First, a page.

Our daily editions ended December 31, 2013.

We’re evaluating the lessons from the past eighteen months and the current Evening Edition model. Thank you for your support.

Monday, April 29, 2013

Doctors sentenced to Prison for Organ Trafficking

Five doctors have been sentenced to eight years in prison by a court in Pristina, Kosovo today for their involvement with international organ trafficking. The EULEX court did however clear Former Kosovo health minister Ilir Rrecaj of all involvment. The doctors were part of an organized ring that offered Eastern Europeans and Central Asians $20,000 to have their organs harvested and subsequently sold those organs to Israelis for more than $100,000. The indictment named Moshe Harel as the leader of the network responsible for finding donors and recipients, while Turkish doctor Yusuf Sonmez is alleged to have performed organ removal surgery at the clinic. These two have evaded arrest and were not among those on trial in Pristina.

Fire at Rana Plaza Wreckage

A fire broke out yesterday in the wreckage of the collapsed garment factory in the industrial Dhaka suburb of Savar, Bangladesh, killing at least one trapped survivor of that collapse. The Rana Plaza building housed five different garment factories, employing over 3,000 people and making clothing for European and American brands. Dozens have been rescued from the debris, but at least 377 people are known to have died, and around 800 are still missing. Two days after the collapse, Prime Minister Sheikh Hasina ordered the arrest of the owners of the building along with the owners of the factories inside of the building, citing evidence that the both parties were aware of critical structural faults but ordered employees to work anyway. Building owner Sohel Rana appeared in court today after he was arrested yesterday near the Indo-Bangladeshi border. The judge ruled that Rana should be held for 15 days so that he could be properly interrogated by the police.

Kony Given Haven in Sudan

A new report by The Resolve, a Washington D.C.-based group that advocates for the end of the Lord’s Resistance Army (LRA), indicates that Joseph Kony and the bulk of the LRA have been living in the Kafia Kingi enclave of Sudan with tacit or even explicit government approval. The report concludes that “Sudan Armed Forces (SAF) allowed LRA fighters—including Joseph Kony himself–to periodically use the Kafia Kingi enclave as a safe haven from which to avoid pursuing troops.” The enclave is along the Sudan, South Sudan, and Central African Republic (CAR) border, but it is fully controlled by the Sudanese government. African Union forces pursuing Kony have not been allowed to enter the area. The report also indicates that Kony and his army have recently vacated the area, suggesting that Sudanese officials may have disclosed that his location had come to light. Kony is a wanted war criminal for his use of child soldiers as well as crimes against humanity. His army has abducted over 66,000 children and has waged guerrilla war in five separate countries.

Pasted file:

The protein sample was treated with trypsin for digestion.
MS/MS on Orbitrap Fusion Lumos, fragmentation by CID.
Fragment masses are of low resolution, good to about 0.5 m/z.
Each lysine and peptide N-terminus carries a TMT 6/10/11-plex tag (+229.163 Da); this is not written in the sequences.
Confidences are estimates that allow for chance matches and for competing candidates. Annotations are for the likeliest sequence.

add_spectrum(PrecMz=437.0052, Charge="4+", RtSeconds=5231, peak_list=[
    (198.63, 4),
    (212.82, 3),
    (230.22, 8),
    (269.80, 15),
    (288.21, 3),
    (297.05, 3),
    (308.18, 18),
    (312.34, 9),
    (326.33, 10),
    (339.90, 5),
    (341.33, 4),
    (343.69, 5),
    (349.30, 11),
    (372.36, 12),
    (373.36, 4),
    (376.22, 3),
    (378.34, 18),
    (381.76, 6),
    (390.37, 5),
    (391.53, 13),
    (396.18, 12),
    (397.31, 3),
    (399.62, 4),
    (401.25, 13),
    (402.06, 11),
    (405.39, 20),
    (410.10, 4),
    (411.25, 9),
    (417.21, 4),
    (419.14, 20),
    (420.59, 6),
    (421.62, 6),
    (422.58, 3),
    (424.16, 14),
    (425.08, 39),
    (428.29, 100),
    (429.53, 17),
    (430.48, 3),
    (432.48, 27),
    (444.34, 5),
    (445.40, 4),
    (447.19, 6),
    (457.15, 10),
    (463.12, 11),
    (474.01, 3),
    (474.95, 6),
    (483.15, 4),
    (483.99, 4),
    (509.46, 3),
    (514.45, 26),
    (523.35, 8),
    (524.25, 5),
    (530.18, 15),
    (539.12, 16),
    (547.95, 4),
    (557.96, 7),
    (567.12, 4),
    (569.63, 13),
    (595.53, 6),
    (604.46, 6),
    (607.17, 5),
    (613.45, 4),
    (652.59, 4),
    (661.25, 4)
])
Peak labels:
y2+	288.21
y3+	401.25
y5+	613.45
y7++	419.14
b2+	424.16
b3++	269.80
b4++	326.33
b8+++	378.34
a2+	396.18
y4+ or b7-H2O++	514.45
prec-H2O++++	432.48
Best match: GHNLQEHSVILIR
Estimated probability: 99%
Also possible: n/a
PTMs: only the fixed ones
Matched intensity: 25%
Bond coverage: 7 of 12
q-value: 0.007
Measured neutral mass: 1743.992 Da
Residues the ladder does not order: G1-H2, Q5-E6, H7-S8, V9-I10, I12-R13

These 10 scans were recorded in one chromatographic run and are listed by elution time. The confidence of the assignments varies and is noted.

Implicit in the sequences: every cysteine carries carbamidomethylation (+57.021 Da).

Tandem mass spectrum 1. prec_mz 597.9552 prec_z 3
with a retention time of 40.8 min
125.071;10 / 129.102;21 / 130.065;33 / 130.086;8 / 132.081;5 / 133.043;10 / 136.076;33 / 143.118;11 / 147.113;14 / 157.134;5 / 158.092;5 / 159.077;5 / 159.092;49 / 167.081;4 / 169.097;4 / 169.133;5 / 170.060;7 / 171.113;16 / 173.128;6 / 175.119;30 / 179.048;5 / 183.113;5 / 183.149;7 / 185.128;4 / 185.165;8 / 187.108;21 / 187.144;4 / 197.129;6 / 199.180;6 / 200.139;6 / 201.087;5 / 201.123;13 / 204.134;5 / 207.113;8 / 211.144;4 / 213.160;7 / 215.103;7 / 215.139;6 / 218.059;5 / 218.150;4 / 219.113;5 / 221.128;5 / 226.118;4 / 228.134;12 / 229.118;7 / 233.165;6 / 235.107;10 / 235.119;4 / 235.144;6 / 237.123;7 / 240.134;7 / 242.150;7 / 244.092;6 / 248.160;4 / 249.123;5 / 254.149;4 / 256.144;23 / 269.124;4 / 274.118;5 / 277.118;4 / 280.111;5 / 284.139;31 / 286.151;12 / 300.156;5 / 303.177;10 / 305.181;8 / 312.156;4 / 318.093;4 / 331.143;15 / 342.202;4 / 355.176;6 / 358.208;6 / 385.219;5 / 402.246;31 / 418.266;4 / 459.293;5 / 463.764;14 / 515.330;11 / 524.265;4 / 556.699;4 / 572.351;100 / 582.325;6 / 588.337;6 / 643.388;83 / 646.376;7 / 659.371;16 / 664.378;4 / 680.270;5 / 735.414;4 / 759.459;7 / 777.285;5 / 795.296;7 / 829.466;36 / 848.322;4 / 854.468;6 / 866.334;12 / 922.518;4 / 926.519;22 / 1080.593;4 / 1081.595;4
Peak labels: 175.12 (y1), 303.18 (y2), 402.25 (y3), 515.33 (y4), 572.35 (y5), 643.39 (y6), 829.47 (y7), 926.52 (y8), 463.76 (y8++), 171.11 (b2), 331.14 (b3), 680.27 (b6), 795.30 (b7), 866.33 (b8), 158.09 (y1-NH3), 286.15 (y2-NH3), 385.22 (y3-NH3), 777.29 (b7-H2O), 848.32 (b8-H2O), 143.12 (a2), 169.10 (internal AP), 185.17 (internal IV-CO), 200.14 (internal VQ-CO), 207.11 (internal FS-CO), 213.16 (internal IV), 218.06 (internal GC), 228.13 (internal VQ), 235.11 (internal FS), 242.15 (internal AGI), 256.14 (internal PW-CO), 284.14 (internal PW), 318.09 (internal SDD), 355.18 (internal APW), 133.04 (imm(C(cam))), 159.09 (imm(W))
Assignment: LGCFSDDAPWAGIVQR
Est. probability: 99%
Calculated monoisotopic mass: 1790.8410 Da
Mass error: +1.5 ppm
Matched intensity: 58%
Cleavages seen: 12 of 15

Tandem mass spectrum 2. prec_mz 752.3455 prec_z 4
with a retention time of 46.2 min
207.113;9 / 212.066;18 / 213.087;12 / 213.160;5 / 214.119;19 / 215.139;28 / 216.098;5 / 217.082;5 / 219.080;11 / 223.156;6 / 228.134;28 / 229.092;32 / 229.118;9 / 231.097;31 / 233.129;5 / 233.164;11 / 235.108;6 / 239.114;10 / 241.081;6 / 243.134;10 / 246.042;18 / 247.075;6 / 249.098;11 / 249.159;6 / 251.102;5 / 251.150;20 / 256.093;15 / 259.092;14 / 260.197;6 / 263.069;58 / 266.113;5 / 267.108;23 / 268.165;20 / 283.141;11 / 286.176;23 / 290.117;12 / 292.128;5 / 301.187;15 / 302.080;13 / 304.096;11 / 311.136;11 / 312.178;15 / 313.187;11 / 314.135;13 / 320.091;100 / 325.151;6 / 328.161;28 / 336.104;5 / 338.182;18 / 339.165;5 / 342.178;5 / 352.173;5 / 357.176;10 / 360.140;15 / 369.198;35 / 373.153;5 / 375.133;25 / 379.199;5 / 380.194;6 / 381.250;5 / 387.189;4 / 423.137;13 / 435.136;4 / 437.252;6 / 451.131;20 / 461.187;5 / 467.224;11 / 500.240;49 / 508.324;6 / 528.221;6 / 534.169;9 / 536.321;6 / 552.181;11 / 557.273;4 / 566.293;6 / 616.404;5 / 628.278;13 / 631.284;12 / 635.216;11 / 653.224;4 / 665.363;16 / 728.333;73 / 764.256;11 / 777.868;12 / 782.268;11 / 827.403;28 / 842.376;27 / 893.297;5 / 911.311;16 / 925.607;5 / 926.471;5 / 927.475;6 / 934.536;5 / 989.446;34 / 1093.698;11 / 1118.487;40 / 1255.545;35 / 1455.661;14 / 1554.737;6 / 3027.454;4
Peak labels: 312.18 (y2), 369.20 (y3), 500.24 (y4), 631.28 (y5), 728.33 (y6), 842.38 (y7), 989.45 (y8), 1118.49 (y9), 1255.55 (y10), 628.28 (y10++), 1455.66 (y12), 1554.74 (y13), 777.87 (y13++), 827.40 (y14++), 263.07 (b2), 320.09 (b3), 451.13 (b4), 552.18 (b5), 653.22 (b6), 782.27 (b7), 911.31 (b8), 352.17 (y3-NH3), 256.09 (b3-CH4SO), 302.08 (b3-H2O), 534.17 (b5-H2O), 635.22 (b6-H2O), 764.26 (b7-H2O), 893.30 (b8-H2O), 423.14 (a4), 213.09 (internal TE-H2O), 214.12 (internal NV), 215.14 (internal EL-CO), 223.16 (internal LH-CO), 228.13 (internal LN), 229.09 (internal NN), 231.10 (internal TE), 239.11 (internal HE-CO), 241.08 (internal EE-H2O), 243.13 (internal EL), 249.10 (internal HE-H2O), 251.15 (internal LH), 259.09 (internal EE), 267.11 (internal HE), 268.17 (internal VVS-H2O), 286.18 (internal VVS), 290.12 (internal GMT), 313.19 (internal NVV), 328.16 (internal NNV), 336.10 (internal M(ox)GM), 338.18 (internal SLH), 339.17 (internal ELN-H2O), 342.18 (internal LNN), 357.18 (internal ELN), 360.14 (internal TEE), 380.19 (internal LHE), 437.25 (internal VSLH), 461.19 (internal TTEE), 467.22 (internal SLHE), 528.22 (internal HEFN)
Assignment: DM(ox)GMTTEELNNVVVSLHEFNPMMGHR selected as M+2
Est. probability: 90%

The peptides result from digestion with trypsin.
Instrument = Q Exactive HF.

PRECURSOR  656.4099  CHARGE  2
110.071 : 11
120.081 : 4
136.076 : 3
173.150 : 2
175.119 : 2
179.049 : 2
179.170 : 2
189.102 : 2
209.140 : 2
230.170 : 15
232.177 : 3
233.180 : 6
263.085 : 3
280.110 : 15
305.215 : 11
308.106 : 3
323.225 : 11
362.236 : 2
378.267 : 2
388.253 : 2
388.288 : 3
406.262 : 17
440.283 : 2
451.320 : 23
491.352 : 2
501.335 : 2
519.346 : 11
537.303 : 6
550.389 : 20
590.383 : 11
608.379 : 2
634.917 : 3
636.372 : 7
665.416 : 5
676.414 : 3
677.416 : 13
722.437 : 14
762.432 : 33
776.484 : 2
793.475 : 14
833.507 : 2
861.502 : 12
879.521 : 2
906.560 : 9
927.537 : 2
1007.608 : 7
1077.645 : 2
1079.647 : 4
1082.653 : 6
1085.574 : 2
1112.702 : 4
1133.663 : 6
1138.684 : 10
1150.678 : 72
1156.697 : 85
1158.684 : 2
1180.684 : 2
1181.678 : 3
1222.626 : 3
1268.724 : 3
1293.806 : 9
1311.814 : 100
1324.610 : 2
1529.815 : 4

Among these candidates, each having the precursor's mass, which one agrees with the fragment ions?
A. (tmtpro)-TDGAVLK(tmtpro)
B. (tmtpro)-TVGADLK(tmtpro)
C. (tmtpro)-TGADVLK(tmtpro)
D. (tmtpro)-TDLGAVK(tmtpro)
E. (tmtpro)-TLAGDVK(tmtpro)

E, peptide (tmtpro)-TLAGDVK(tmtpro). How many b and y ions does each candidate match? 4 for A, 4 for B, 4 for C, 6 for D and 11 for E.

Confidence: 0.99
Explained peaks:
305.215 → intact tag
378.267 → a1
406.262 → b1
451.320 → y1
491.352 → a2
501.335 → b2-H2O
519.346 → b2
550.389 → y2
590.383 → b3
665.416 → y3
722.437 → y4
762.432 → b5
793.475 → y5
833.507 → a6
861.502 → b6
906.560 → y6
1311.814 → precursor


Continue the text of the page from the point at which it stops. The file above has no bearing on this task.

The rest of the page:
Iraqi Internecine Violence Continues; Broadcasters Censored

Five car bombs exploded in Iraq this morning: the latest in a week-long spike in sectarian violence following the Hawija incident on Tuesday that saw government forces fire on protestors. The bombs, all triggered in predominantly Shiite areas throughout Central and South Iraq, killed 36 civilians and wounded scores more. More than 200 have died in internecine violence since last Tuesday. On Sunday, the Shiite-led Iraqi government revoked the operating licenses of ten television channels including Al-Jazeera; all but one of those channels was backed by Sunni financial interests. The government said the networks were guilty of spreading “misinformation, hype and exaggeration,” specifically calling out coverage of the protests in Hawija. This censorship will not bar Al-Jazeera and its ilk from broadcasting in Iraq, as they operate via satellite channeled from bases abroad, but it will prevent those channels’ journalists from reporting inside the country. A letter from the Iraqi Media Commission to the channels stated that security force commanders have been ordered to “do what’s necessary to stop all journalism operations” on the part of the ten channels.

Share on Twitter    Share on Facebook